Plans to flatten playing fields
PUBLISHED: 11:00 10 March 2011
YOUNG footballers in Clevedon could soon enjoy having many more pitches to use for their training sessions and matches.
Clevedon United Junior Football Club can only use two pitches on the vast area covered by its home venue of Strode Road Playing Fields because the surface slopes and dips considerably.
This varied landscape has resulted from the land below settling and moving. In the past, deep clay pits were created at the site and used for the dumping of slurry.
However, North Somerset Council now plans to bring in many tonnes of soil to raise the surface by 1m to level it out and introduce better drainage.
The scheme would not cost anything as the soil would be brought from building sites in the area.
At a Clevedon Town Council committee meeting, North Somerset Council’s leisure manager Russ Currie said: “Currently the junior football club is down to two pitches and we have been looking at a way to rectify this.
“Raising the surface by about 1m would render it flat.
“We would ensure there were properly maintained sport pitches that would last a considerable time.”
Mr Currie hopes one half of the field could be completed by September, which would lay fallow for a year before the other half is started.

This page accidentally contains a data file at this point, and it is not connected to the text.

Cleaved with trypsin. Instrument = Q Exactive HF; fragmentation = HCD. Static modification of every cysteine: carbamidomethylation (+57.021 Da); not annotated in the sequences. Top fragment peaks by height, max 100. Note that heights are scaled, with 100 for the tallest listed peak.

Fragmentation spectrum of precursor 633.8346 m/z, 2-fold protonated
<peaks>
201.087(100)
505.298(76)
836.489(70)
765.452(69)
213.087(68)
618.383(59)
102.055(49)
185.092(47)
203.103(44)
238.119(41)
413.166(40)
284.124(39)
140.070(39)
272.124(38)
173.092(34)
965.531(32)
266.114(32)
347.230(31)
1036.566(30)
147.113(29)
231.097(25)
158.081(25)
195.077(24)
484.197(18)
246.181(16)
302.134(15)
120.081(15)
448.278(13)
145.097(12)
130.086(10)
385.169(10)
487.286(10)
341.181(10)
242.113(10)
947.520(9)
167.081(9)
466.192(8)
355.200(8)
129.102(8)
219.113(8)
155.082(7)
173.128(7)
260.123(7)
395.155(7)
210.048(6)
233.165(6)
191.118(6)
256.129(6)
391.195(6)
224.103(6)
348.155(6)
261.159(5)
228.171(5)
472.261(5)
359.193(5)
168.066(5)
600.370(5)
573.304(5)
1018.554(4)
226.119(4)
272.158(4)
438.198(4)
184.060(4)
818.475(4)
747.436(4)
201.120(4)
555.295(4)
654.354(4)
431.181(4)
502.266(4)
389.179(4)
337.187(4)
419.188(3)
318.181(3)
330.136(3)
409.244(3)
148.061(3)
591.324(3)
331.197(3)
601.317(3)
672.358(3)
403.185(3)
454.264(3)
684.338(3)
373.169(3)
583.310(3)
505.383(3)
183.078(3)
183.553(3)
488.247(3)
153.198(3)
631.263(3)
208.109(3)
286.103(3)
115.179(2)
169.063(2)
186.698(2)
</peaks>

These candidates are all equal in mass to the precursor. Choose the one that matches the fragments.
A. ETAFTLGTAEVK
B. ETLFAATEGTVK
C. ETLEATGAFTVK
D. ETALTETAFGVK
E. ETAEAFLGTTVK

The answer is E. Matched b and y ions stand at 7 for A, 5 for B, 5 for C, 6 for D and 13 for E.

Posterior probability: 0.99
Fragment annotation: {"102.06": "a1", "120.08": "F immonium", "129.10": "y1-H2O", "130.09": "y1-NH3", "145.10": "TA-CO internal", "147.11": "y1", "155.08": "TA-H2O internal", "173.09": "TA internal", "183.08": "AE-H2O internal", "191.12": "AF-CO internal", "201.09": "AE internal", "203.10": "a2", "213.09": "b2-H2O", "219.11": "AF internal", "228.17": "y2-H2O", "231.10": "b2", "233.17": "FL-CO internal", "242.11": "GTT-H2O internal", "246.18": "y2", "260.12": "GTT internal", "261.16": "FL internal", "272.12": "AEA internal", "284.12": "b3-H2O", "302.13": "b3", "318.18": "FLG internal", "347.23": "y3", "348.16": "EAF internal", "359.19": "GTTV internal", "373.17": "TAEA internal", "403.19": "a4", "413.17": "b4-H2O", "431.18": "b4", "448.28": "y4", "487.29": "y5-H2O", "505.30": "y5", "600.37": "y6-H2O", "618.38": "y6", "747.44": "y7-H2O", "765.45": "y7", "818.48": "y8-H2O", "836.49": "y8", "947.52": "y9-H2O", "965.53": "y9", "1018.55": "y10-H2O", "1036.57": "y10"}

Clevedon United Junior Football Club has used the Strode Road Playing Fields for more than 15 years and currently has more than 300 members.
During the winter, the club uses the fields every Saturday and Sunday for matches. In the summer, during the lighter evenings, the club the moves its training sessions from Clevedon School’s flood-lit pitches to the Strode Road Playing Fields.
Club chairman Colston Ridge said: “This would create a better quality football surface.
“At the moment we are running up and down dips. If it was flatter it would make it a much better surface for the children to run on.
“If we had more room we could move the pitches around to rotate which bits of grass we use.”
During the town council meeting on March 2, Councillor Trevor Morgan raised concerns that any disturbance of the material below the surface could be dangerous.
However, Mr Currie said the Environment Agency has approved the work and that the project would not require any digging.